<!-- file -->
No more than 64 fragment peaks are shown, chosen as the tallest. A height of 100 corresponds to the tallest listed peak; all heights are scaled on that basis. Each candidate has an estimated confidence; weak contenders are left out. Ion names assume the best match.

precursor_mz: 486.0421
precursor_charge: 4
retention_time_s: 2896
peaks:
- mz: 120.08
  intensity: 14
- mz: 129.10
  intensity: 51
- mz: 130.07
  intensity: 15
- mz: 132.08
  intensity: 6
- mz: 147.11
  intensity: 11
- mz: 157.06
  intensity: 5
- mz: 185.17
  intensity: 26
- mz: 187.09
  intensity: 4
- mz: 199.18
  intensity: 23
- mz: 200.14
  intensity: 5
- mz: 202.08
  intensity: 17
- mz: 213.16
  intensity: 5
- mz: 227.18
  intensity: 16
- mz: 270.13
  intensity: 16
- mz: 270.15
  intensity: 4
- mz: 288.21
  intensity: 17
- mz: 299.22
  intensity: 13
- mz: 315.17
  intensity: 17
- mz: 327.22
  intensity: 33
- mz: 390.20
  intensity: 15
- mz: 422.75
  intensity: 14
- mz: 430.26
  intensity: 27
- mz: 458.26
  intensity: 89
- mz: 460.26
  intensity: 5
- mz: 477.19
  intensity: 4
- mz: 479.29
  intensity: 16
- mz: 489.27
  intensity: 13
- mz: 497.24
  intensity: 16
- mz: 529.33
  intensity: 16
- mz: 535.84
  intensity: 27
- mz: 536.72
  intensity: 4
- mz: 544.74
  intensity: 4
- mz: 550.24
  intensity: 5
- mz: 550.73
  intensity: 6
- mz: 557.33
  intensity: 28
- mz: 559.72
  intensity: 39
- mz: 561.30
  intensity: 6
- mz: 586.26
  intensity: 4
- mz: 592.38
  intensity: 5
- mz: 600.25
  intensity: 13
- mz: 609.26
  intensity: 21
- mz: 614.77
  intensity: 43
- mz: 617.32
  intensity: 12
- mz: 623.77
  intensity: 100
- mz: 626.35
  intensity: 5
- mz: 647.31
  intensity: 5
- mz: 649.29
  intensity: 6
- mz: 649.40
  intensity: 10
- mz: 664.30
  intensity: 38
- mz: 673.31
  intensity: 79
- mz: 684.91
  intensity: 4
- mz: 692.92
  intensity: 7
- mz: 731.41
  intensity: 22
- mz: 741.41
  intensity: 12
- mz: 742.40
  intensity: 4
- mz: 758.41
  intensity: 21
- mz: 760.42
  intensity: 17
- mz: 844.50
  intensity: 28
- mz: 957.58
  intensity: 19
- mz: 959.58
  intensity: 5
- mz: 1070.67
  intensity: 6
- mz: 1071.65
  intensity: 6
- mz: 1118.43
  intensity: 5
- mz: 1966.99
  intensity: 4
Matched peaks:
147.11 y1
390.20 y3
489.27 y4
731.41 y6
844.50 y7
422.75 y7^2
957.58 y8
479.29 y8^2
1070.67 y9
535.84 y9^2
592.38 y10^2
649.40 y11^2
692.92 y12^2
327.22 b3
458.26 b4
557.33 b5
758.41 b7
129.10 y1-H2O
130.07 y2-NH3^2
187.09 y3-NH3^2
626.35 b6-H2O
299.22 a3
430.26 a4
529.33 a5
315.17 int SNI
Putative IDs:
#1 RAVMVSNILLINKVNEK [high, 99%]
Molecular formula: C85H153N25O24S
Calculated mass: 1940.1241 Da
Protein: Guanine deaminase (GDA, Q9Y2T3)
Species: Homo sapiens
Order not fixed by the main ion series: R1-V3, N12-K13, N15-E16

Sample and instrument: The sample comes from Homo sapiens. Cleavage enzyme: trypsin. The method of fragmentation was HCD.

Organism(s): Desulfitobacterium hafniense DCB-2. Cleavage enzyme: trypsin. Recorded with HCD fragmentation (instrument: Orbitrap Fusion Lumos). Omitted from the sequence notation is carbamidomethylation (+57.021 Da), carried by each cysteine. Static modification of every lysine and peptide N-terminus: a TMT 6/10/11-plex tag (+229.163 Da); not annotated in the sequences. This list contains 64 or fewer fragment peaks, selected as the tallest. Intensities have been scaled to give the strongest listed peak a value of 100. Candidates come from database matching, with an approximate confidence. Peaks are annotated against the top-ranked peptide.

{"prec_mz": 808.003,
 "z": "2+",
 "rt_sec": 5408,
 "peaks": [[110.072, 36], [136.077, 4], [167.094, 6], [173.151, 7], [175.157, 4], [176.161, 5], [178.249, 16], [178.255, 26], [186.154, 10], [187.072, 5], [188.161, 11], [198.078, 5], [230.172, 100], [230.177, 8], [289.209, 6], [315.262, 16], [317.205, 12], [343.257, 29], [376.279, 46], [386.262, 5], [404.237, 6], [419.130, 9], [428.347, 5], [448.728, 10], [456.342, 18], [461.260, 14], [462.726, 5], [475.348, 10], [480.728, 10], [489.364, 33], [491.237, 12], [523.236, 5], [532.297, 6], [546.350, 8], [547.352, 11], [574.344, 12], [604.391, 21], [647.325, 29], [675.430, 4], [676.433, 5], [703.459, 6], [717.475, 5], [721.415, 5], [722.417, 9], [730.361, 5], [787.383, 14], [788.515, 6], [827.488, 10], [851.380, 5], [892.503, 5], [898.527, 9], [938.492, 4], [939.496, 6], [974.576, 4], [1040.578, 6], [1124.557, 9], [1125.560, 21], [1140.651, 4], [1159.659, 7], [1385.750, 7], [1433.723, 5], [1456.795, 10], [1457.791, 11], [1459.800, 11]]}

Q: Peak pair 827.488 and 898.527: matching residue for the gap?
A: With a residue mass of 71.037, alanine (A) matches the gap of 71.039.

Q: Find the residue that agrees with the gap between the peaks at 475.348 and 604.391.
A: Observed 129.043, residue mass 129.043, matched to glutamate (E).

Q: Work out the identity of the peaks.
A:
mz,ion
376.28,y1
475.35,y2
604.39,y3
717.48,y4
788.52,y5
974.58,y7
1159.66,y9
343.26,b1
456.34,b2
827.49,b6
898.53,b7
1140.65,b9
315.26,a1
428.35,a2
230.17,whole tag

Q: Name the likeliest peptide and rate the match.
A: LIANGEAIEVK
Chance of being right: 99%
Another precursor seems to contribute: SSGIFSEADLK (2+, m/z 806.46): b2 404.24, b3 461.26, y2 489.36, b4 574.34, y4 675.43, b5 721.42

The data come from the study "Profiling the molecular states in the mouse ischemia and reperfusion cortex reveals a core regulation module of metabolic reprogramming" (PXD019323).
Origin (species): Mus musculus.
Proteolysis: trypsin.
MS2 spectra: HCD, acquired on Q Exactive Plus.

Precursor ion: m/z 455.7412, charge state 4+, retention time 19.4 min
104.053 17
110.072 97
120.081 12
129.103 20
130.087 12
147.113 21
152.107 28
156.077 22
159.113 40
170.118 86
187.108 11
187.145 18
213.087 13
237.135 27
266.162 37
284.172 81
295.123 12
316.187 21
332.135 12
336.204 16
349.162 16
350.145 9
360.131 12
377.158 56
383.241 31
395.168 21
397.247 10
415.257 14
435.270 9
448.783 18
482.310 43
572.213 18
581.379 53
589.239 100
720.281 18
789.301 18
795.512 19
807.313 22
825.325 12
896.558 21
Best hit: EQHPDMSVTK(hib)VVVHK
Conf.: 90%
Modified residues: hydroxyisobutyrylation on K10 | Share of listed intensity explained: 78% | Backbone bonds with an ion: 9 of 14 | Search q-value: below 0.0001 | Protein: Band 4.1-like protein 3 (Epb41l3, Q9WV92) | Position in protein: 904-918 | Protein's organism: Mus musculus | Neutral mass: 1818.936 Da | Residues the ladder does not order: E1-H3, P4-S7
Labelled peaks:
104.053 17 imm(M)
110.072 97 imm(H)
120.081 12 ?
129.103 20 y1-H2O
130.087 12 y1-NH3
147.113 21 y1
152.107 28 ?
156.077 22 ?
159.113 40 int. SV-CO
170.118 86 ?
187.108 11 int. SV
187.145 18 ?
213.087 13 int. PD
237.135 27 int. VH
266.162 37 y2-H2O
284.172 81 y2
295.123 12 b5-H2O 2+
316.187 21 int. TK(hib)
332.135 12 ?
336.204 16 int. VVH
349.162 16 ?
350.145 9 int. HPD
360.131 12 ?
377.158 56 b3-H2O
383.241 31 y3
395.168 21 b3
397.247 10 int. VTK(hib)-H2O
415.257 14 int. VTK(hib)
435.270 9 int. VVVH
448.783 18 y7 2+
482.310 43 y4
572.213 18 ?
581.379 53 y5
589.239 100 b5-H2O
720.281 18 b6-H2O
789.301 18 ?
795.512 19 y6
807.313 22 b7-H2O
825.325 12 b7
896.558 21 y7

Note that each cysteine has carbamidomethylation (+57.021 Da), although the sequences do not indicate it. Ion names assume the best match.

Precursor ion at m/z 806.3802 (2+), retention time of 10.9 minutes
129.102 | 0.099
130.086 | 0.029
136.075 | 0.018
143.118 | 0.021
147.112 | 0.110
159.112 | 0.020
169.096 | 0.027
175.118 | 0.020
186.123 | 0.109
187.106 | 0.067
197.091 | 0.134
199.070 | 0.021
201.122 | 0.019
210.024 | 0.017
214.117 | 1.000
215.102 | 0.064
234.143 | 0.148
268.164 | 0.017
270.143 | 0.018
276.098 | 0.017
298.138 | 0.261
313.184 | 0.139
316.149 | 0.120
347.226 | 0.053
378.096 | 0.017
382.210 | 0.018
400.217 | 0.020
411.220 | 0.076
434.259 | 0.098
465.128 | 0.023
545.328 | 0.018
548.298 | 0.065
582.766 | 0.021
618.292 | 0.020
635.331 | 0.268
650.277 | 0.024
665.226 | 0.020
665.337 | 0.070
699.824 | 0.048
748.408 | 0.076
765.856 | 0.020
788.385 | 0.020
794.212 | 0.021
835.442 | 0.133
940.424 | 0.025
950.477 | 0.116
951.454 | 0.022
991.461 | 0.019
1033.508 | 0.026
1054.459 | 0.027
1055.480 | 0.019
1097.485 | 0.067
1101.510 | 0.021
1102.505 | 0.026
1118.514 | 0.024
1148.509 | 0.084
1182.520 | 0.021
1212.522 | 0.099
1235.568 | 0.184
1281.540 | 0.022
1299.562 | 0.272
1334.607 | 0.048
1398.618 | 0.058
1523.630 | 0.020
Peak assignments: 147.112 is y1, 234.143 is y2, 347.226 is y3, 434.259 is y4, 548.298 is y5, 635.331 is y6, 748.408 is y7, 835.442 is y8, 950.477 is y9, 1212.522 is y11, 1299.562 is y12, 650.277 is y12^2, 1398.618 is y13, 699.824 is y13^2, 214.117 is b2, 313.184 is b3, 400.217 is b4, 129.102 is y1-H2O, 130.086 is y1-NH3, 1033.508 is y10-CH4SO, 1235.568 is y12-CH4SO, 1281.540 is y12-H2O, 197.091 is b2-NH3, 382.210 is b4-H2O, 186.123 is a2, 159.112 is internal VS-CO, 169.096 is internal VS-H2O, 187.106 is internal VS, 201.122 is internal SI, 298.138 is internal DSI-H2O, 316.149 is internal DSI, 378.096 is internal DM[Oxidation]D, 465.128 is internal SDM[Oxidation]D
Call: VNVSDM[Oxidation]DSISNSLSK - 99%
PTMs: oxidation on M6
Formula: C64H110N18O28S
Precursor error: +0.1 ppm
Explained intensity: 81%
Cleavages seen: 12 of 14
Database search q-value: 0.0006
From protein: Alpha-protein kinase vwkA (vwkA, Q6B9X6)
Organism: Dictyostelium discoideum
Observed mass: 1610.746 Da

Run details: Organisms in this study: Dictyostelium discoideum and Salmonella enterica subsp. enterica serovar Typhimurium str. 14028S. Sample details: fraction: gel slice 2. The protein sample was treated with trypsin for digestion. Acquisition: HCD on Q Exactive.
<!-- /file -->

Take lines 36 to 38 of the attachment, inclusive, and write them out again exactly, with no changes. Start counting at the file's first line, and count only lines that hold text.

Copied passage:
- mz: 288.21
  intensity: 17
- mz: 299.22